Kevin Durant suffers Achilles injury in Game 5 of NBA Finals

Kevin Durant suffers Achilles injury in Game 5 of NBA Finals

Kevin Durant has been diagnosed with a potentially career-altering injury

Kevin Durant’s lower leg injury suffered in Game 5 of the NBA Finals against Toronto is indeed an Achilles injury, Warriors general manager Bob Myers told media on Monday after Golden State’s elimination game win.

“It’s an Achilles injury. I don’t know the extent of it,” said Myers, clearly shaken. “He’ll have a MRI tomorrow. Prior to coming back he went through four weeks with a medical team, and it was thorough and it was experts and multiple MRIs and multiple doctors, and we felt good about the process.”

Durant had strained his right calf in Game 5 of the Western Conference Semifinals against the Houston Rockets 32 days ago, and went through a comprehensive, collaborative process to return. The injury almost certainly means Durant — who will have an MRI on Tuesday — is done for the year. Achilles injuries take roughly 12 months to rehab, meaning the entire NBA offseason — set to center around Durant and Kyrie Irving — could completely change.

With 9:46 remaining in the second quarter, with Serge Ibaka defending him, Durant tried a jab step with his right leg, and quickly went down to the floor, clutching his right ankle — the same one that he injured when he landed from a 16-foot jumper in the third quarter of Game 5 against the Rockets.

Durant was helped back to the locker room by both Stephen Curry and Andre Iguodala, with Myers trailing behind. It was reported that the atmosphere in the room was one of raw emotion. On his Instagram account, Durant said, “I’m hurting deep in the soul right now I can’t lie but seeing my brothers get this win was like taking a shot of tequila, i got a new life lol. #dubs.”

“I don’t believe there’s anybody to blame, but I understand in this world and if you have to, you can blame me,” Myers said. “I run our basketball operations department. And to tell you something about Kevin Durant, Kevin Durant loves to play basketball, and the people that questioned whether he wanted to get back to this team were wrong

“And I’m not here to — he’s one of the most misunderstood people. He’s a good teammate, he’s a good person, it’s not fair. I’m lucky to know him. I don’t know — I don’t have all the information on what really the extent of what it all means until we get a MRI, but the people that worked with him and cleared him are good people, they’re good people.”

Durant had endured scrutiny over the last month, questions about his motivation with the possibility that he didn’t want to play, to protect his ability to opt out of his contract and enter the free agent market, heading possibly to New York or Los Angeles. Toronto fans — who briefly cheered Durant’s exit before being admonished by their own team — were chanting “New York Knicks!” at Durant as he scored 11 points in 12 minutes.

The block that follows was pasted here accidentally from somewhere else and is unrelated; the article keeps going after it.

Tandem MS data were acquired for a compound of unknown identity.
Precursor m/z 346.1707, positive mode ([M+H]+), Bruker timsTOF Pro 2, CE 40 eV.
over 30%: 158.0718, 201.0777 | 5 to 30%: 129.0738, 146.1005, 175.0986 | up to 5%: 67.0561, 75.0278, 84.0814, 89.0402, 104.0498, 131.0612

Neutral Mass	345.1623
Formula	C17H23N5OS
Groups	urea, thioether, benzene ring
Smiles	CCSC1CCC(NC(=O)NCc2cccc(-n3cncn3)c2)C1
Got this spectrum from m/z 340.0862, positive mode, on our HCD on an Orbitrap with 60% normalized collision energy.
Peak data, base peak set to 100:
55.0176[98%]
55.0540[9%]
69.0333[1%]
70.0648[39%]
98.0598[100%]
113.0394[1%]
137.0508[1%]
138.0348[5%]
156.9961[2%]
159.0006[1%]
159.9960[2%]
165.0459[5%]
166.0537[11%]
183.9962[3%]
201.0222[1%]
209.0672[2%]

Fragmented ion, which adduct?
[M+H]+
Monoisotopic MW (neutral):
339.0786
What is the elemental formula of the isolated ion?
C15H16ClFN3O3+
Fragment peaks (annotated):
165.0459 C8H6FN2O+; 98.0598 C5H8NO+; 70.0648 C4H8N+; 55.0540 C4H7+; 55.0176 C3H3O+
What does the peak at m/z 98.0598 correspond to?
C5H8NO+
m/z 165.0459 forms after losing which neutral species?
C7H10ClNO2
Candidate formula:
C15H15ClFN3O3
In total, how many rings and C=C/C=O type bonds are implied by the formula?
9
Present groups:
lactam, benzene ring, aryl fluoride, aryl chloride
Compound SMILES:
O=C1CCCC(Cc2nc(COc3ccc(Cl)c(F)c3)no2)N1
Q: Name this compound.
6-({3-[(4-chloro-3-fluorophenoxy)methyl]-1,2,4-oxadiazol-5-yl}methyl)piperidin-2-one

Head coach Steve Kerr said repeatedly that Golden State held Durant back, wanting to make sure the leg was sound before he began playing.

“Sports is, it’s people, sports is people,” Myers said. “I know Kevin takes a lot of hits sometimes, but he just wants to play basketball and right now he can’t. Basketball has gotten him through his life. So it means, I don’t know that we can all understand how much it means to him. He just wants to play basketball with his teammates and compete.”

Myers said that the calf injury Durant suffered previously against Houston was purely a calf injury, and not actually an Achilles, but Durant did say after the first injury that he thought it may be an Achilles the moment it happened, because it felt like he’d heard: like someone kicked him.

DeMarcus Cousins — who came on with nine points in his first five minutes after Durant went down — spent 12 months recovering from his own Achilles rupture. That tear occurred on Jan. 26, 2018, and he did not return until the end of January this year for Golden State. He signed with the Warriors over the summer for the mid-level exception of $4.7 million, because no team would take a flier on him, knowing they’d be paying for half a season.

There may now be fewer teams willing to offer Durant a max slot for a year of him sitting on the bench, if the injury is that severe, but the fact remains that as one of the greatest scorers of his generation, Durant may be more coveted than Cousins, a four-time All-Star with some on-court behavior issues in his immediate past.

Durant, as he has in other cities, has set down roots in the Bay Area, building youth courts bearing his name in Golden State’s future home of San Francisco.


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